DSC sales bruised but not beaten

By Mark Noble | November 1, 2007 | Last updated on November 1, 2007
4 min read

(November 2007) Since the beginning of the decade, industry observers have predicted a quick demise of the deferred sales charge option on mutual funds. While DSC may no longer be the load option of choice for advisors in Canada, it refuses to die out.

This stands in stark contrast to the U.S. market, where the DSC had few fans to begin with. Since the end of the tech bubble, B-class shares, the U.S. equivalent of DSC, have undergone a rapid demise.

Sam Campbell, director of research at Boston-based Financial Research Corporation, says at the height of its popularity in 2000, B-class shares accounted for about 12% of the U.S. fund assets. Campbell says that has dwindled to 3.3%; in dollar terms, that’s a decline of tens of billions each year in net outflows, $57 billion last year alone.

“The decline has been pretty substantial,” Campbell says. “It will definitely continue to decline. Net sales in B-class shares were positive going all the way through 2000, since the [DSC] schedule typically sees a conversion to an A-class usually in the eighth year. A B-class is probably sitting at 0% redemption fee for the eighth year and 1% fee in the seventh. Just from conversions alone, there are probably a decent chunk of B-class assets that will be redeemed.”

Campbell says the decline in B shares really got going in 2004 when regulators started to crack down on firms that sold B-class shares to clients ill-suited to the redemption penalty.

“There are still plenty of firms that offer these, and ultimately it’s up to the advisor to figure out what the most appropriate pricing is,” he says. “Just from how their business models are moving towards fee-based as the ideal, and the fiduciary risks and liabilities involved, advisors are not opting for B shares.”

In Canada, the DSC has taken it lumps, says Iassen Tonkovski, a senior analyst with research firm Investor Economics, but it still accounts for more than 50% of the industry’s assets under management.

“At the end of March 2007 — the latest measure we have on this trend — DSC funds represented 55.4% of total load funds, down from 75.1% in Dec 2000,” Tonkovski says. “Front-end funds accounted for 41% of all load assets. An emerging structure is the low load, up to 3.6%, from 1.9% in Dec 2004.

Tonkovski says it’s been no-load funds, favoured by do-it-yourself investors and fee-based advisors, that have seen the greatest growth over the past few years. No-load funds now account for 43.6% of the industry’s assets.

“Fortified by increasing interest among advisors to annuitize their book of business, front-end load is the preferred option for those moving towards a business model more reliant on fees than transaction commissions,” Tonkovski says. “Competitive pressures also play their part in the shift towards front-end. In an environment characterized by intense competition for share of a client’s investment wallet, advisors find little, if any, opportunity to offer funds with long periods of virtual lock-in.”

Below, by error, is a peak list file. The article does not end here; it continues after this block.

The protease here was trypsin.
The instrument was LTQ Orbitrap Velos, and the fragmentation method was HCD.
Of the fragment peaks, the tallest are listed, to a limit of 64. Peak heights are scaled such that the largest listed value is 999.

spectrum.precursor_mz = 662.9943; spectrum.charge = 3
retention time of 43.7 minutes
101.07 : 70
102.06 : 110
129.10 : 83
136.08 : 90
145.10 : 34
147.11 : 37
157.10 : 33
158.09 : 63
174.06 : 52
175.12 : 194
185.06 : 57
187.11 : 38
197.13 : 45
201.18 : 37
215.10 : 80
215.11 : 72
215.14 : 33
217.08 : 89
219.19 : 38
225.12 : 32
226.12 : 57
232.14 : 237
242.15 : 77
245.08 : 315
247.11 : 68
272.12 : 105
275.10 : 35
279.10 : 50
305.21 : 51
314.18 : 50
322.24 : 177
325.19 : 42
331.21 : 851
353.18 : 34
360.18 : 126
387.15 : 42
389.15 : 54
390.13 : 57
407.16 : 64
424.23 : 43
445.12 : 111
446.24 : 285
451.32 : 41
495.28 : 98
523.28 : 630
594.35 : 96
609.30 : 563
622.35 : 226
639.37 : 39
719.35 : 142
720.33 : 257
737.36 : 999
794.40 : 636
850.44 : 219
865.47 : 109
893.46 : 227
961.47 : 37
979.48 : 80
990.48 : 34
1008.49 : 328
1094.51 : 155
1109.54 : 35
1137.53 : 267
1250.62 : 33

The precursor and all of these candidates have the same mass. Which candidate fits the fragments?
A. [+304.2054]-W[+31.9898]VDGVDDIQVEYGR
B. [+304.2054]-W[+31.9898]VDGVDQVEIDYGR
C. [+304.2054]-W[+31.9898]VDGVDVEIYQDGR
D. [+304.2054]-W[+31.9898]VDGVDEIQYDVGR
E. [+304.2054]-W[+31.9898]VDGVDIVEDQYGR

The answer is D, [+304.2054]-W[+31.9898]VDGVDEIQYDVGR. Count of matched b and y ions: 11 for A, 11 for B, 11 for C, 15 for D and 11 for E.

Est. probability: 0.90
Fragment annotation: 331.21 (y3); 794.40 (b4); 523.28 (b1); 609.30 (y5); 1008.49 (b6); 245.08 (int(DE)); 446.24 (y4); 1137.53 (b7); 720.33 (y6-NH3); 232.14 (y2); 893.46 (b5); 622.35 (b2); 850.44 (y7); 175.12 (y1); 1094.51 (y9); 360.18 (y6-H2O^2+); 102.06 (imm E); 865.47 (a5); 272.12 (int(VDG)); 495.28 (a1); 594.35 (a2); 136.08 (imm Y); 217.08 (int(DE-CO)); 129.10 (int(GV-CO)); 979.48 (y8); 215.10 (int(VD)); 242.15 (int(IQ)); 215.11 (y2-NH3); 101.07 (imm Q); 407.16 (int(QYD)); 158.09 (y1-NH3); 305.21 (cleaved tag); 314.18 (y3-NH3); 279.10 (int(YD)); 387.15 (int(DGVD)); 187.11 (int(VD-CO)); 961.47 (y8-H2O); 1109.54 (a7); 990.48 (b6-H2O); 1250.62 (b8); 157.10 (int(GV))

Sales of DSC-option funds have dropped dramatically in the past seven years; however, the rate of decline has slowed — a trend that has not gone unnoticed by fund companies.

At Fidelity Investments Canada, after a steep decline, DSC sales are relatively flat, says Phil McDowell, senior vice-president of finance and chief financial officer for Fidelity Canada.

“Over the long term, we have seen a decrease. That trend has actually abated,” McDowell says. “DSC sales account for about 45% of gross sales and they’ve held pretty steady over the last three years.”

McDowell says Fidelity saw redemptions stemmed when the company introduced a new fee structure on its DSC funds in 2005.

“With our DSC funds, once the assets come off the schedule, we automatically convert it to our initial sales price fee,” he says. “ISC has a lower management expense. Investors end up paying a lower management fee after seven years. We’re basically rewarding our clients with a lower fee at the end of a DSC schedule.”

The result, McDowell says, is Fidelity is likely picking up a larger market share of DSC sales than it has in the past. This has led to a reduction in its ISC sales. There has been a substantial uptake in its low-load sales, which are sort of a compromise between the two load structures and offer a smaller redemption fee and shorter schedule than DSC. Low-load sales account for about 36% of Fidelity’s gross sales.

McDowell says it’s important that the DSC remain an option for investors, particularly smaller investors, who would see a chunk of their assets lopped off their principal investment if they paid an up-front fee.

“DSC allows smaller investors to have access to advisors,” he says. “Generally, I believe investors are using these types of load structures with smaller investments because it’s economical for the advisor.”

One area where DSC remains the dominant fee structure is in segregated funds.

For instance, CI Financial reports that five years ago, the DSC option accounted for more than 50% of its new mutual fund sales; it now accounts for less than 25%. However, two-thirds of its new sales on its partnered seg funds with Sun Life and Transamerica are in DSC. Popular seg fund products like Manulife’s Income Plus also use DSC.

Since most seg fund contracts are in excess of seven years, investors are less likely to be deterred by the redemption penalty.

Filed by Mark Noble, Advisor.ca, mark.noble@advisor.rogers.com


Mark Noble